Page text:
A chart showing that gun violence increased in Chicago.
Daniel Nass/The Trace

The city’s nearly 200 outreach workers are now fighting both epidemics. Deon Patrick, who manages a team for the Institute for Nonviolence Chicago, said it was a challenge to get some residents in his West Side community to understand the seriousness of the virus. He says some wrongly believed they couldn’t get the virus because they were black.

Data from the Chicago Department of Public Health has since shown that black people account for nearly 40 percent of the city’s confirmed coronavirus cases and the majority of its deaths, despite making up only a third of the city’s population.

Working in affected communities—often their own—is taking its toll on those who do street outreach, said Vaughn Bryant, who leads Communities Partnering 4 Peace, a collaborative of more than a dozen gun violence prevention groups in the city. “There’s a level of sadness, because of the clear historical trauma and disenfranchisement of these communities due to systemic oppression,” he said. “I think there are a lot of mixed emotions right now.” Bryant said that there are ongoing conversations around hazard pay for street outreach workers, who earn a minimum of $36,000 a year.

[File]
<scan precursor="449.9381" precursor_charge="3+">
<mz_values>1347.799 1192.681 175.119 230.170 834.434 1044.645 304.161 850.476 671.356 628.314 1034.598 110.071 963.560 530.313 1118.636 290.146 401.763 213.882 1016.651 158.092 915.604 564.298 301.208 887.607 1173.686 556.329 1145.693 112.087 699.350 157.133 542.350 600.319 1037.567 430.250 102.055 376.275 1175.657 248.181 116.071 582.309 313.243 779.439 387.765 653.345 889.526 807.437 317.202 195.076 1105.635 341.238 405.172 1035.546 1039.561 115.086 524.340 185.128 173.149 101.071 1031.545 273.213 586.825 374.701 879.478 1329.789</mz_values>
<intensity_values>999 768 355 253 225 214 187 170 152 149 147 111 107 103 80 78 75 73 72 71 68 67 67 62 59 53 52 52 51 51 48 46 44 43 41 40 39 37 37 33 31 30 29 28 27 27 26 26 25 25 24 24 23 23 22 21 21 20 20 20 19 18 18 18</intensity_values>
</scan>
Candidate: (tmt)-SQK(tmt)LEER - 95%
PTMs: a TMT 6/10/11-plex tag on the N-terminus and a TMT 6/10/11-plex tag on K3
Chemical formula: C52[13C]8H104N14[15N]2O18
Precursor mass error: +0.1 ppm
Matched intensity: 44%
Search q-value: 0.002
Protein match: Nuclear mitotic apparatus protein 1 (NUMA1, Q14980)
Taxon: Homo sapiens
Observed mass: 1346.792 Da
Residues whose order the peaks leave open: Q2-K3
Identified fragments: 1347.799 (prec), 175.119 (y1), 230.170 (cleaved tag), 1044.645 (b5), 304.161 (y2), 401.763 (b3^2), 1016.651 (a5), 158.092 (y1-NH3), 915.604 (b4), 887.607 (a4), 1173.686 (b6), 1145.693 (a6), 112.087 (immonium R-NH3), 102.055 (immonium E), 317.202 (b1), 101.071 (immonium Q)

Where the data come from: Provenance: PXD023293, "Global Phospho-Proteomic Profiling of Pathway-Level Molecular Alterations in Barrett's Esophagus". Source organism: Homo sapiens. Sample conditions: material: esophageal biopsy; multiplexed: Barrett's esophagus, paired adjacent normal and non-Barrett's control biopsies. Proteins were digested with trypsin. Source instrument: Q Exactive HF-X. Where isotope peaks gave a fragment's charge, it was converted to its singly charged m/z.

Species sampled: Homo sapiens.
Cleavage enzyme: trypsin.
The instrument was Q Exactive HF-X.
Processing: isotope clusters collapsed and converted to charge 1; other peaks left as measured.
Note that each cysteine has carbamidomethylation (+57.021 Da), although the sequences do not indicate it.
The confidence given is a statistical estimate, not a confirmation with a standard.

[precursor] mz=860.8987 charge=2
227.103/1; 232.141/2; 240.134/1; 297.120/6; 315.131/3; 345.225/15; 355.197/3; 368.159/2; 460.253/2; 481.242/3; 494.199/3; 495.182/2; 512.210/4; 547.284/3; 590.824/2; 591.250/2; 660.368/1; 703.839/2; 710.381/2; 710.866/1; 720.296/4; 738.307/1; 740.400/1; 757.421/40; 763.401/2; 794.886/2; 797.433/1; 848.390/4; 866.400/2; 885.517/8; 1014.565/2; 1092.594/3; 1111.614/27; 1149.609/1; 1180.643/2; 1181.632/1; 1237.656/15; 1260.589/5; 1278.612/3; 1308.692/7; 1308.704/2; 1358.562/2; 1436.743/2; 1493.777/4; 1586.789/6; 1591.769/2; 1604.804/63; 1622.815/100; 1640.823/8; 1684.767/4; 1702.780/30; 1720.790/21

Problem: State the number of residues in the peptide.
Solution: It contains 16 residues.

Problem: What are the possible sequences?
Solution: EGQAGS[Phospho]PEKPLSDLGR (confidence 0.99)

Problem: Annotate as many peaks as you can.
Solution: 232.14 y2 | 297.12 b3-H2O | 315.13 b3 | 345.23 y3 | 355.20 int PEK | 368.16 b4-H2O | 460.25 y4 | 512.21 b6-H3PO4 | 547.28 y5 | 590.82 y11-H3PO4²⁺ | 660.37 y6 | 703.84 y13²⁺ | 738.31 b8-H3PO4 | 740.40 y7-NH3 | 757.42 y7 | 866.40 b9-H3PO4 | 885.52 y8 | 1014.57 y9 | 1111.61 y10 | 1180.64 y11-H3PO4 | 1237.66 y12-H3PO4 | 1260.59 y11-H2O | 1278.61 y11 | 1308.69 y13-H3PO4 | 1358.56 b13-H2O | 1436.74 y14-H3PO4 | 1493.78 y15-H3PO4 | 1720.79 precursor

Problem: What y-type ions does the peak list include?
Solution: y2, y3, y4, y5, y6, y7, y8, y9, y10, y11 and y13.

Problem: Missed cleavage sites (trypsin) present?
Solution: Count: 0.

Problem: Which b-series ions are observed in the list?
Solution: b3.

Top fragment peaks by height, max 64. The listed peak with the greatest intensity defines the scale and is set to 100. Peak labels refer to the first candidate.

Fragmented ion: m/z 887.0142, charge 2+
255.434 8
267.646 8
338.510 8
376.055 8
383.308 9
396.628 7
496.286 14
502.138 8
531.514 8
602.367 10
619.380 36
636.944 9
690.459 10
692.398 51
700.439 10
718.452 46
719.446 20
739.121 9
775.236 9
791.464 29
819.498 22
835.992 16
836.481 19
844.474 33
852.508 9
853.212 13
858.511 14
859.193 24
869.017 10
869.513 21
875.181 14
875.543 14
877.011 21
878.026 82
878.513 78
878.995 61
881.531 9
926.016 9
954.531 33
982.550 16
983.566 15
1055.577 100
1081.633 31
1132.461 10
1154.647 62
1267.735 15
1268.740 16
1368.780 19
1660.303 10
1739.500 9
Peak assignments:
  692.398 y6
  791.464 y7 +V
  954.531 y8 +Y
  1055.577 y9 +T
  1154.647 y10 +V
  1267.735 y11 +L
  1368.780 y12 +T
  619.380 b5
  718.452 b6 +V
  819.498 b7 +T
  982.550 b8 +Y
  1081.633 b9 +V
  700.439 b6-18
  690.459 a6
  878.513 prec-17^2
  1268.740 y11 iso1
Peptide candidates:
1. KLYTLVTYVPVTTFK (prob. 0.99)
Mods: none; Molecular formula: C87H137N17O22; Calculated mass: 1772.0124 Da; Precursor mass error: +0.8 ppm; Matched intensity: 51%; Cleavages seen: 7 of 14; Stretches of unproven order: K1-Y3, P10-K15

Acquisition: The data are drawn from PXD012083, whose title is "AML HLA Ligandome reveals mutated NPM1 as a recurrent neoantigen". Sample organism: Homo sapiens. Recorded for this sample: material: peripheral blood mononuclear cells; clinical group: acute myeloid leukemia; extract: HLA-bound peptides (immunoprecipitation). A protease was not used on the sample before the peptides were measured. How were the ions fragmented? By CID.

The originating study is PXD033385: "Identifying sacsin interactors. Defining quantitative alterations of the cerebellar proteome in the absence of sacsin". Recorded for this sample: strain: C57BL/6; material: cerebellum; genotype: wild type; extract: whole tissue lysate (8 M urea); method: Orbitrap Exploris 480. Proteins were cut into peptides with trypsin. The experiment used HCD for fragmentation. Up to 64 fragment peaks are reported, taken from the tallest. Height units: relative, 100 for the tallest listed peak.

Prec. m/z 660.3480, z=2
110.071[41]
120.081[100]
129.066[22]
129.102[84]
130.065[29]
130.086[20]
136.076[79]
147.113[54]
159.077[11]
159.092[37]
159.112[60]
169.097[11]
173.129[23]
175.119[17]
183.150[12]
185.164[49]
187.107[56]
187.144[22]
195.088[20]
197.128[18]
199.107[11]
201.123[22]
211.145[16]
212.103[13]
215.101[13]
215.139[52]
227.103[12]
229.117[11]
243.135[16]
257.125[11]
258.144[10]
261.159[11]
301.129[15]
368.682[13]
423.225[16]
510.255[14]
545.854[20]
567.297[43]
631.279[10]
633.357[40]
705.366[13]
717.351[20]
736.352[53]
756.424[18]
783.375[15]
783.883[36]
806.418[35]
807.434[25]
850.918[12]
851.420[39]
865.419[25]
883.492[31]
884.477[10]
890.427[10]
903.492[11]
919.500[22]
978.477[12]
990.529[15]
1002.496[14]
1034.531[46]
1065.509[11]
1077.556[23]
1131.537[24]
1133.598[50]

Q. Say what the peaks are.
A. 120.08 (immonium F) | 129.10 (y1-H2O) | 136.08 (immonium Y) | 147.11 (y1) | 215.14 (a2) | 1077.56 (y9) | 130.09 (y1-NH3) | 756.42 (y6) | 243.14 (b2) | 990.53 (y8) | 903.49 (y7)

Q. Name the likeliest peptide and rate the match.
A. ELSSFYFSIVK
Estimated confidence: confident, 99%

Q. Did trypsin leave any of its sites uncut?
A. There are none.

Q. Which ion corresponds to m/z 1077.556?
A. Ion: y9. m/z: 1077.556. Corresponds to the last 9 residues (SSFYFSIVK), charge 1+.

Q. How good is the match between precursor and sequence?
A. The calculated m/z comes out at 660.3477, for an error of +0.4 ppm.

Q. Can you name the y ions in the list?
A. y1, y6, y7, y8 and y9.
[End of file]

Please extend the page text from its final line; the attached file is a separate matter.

A man in protective gear hands a bag of supplies to a man with a cigarette in his mouth.
Workers with the Institute for Nonviolence Chicago hand out plastic bags with toiletry items and face masks. Joshua Lott for the Trace

In the meantime, many violence prevention groups are trying to create pathways to legal employment for those most at risk of getting shot. READI Chicago provides hundreds of men living in five high-poverty neighborhoods on the South and West sides with 18 months of transitional employment. But the growing unemployment rate and an increase in overqualified workers could make it harder for participants to land the jobs they’ve spent years training for.